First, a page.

Poetry / Actuality / History
In 2012, Wilkinson co-authored ‘The Realpoetik Manifesto’ with Ali Alizadeh, published here in Cordite Poetry Review. These are some of its points:
-The Realpoetik travels through gaps in the historical imaginary.
-The Realpoetik demands a poetic reclamation of the historical field, the biographical portrait, the autobiographical reflection, the scientific analysis of facts.
-The Realpoetik demands that poets join novelists, historians, memoirists, biographers and philosophers as writers of the real world.
-The Realpoetik encourages the trawling of libraries, archives, newspapers and museums, for poetical fodder.
-The Realpoetik advocates rigorous research as poetic process.2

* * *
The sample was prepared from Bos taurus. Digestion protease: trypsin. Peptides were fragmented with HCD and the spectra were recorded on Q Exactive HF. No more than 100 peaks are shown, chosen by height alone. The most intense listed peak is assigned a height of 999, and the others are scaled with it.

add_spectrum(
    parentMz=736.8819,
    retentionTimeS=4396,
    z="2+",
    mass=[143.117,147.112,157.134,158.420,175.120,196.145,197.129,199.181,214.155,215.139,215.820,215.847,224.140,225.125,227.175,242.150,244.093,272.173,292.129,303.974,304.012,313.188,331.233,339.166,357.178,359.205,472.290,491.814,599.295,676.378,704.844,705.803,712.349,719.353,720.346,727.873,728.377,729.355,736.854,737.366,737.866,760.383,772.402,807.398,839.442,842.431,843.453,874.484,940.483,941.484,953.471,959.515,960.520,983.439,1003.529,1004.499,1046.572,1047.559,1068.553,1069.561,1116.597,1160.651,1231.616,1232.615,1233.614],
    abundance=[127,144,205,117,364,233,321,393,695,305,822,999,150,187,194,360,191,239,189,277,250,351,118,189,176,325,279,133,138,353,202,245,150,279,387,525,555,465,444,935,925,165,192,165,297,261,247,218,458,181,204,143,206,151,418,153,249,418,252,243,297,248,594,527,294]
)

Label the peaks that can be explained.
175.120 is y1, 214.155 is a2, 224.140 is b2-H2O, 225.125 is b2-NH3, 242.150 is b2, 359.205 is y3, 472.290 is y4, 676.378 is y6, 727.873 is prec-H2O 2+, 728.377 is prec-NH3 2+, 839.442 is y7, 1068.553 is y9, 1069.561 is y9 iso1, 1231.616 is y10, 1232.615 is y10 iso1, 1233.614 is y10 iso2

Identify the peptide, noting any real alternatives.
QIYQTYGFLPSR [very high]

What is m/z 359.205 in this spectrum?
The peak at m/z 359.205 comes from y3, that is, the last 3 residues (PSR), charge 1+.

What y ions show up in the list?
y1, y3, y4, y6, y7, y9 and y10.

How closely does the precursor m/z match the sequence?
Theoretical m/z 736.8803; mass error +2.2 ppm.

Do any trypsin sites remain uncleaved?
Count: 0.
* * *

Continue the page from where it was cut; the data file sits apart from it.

If the science of historical inquiry takes poetry to task on its bibliographic rigor and the punctiliousness of its technique in using, processing and interpreting archival sources, the sense is that poetry must move with the times.3 Consequently, marionette could also be called Realpoetik precisely because its attitude to history is one of advocating ‘rigorous research as poetic process.’ marionette is about the hold the poet, Wilkinson, has on history, as much as it is about the hold history has on her, the poet. The actuality of history in marionette is both an enactment that is retroactive – an antipatriarchal re-enactment (Wilkinson occupying the subject-position, playing the actress Marion Davies contra the Susan Alexander of Orson Welles’s Citizen Kane, 1941) – and an unlocking of the deep archive, the actuality of history itself (the Impossible of the historical Real, of Davies-in-herself).4 The ethico-political implications of activating the actuality of history in poetry are vast. Could this be the power of the immersive quality of cinépoetry or ‘feminist documentary poetics’ (to use Ann Vickery’s description of marionette) to unlock the reality of history’s stark actuality via the interventional, interpretive act?